Follow the leader: Endangered whooping cranes migrating from Wisconsin to Florida are shown on the morning of their arrival in Chilton County. The cranes are guided by ultralight aircraft.
Follow the leader: Endangered whooping cranes migrating from Wisconsin to Florida are shown on the morning of their arrival in Chilton County. The cranes are guided by ultralight aircraft.

Archived Story

Endangered whooping cranes stop in Chilton during migration

Published 10:13pm Sunday, December 22, 2013

Eight endangered whooping cranes have stopped in Chilton County on their 1,101-mile journey across the country.

The captive-hatched cranes are being led on a migration from Wisconsin to Florida by ultralight aircraft, acting as surrogate parents.

Each year, the non-profit organization Operation Migration raises a new set of hatchlings and prepares them for migration as part of an effort to bolster the population of the birds, which in the 1940s dwindled to 15.

The cranes are hatched at the U.S. Geological Survey Patuxent Wildlife Research Center in Maryland. They are shipped to Wisconsin 50 days after hatching and taught to follow a specially designed ultralight aircraft. Their training continues from June through September. Eventually, they follow a team of two ultralight aircraft on their first migration.

This year’s group of hatchlings began its first Wisconsin-to-Florida migration on Oct. 2.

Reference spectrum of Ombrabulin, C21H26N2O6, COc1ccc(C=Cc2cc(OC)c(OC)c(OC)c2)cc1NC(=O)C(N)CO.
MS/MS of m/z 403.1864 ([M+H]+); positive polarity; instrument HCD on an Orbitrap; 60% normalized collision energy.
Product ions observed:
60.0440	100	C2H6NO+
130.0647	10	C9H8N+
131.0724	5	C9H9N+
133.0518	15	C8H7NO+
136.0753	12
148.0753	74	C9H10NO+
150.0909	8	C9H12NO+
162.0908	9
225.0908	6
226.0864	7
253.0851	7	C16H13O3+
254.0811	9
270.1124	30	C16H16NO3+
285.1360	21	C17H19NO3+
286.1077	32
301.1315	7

Liz Condie with Operation Migration said there’s only one way to describe the cranes’ annual journey: “slow.”

This year’s group’s flight into Chilton County was a good example. The birds took off from Winston County on Thursday.

“We had some reluctant flyers,” Condie said. “The takeoff was good after the release from the pen. Seven took off after the lead aircraft, and it looked like they were well on their way.”

But three of the birds broke from the group, eventually landing and being coaxed back into crates to be driven to the rendezvous point.

Condie has been associated with nine migrations and said the shortest migration was 48 days, while the longest was 97 days.

“We’ve experienced everything in between,” she said.

Despite the frustrations, Condie said there is a sense of accomplishment at the end of the journey.

“You’ve just given whooping cranes a newfound life, so to speak,” she said. “Every whooping crane we can add to the population is one step closer to them not being endangered, and that’s what we’re working for.

“It’s bittersweet (to leave the birds), but that’s what it’s all about.”

Those interested in catching a glimpse of the cranes can do so at a designated flyover location.

Condie said the cranes would likely not depart from Chilton County until Monday or Tuesday because of the weather.

For more information, visit To see the flyover location, click on “In the Field” on the left side of the homepage; then, click “Migration Flyover Locations,” also on the left side of the page.

The viewing site is listed as south of Montevallo on County Road 107, off County Road 73. “Park on CR 107 just a short way east of where CR 119 meets CR 107,” the information reads.

There is a link to a Google Maps page, along with GPS coordinates, available on the site.

Check the Operation Migration In the Field blog for updates about the cranes’ departure. On the day they leave, they’ll be in the air before 7 a.m.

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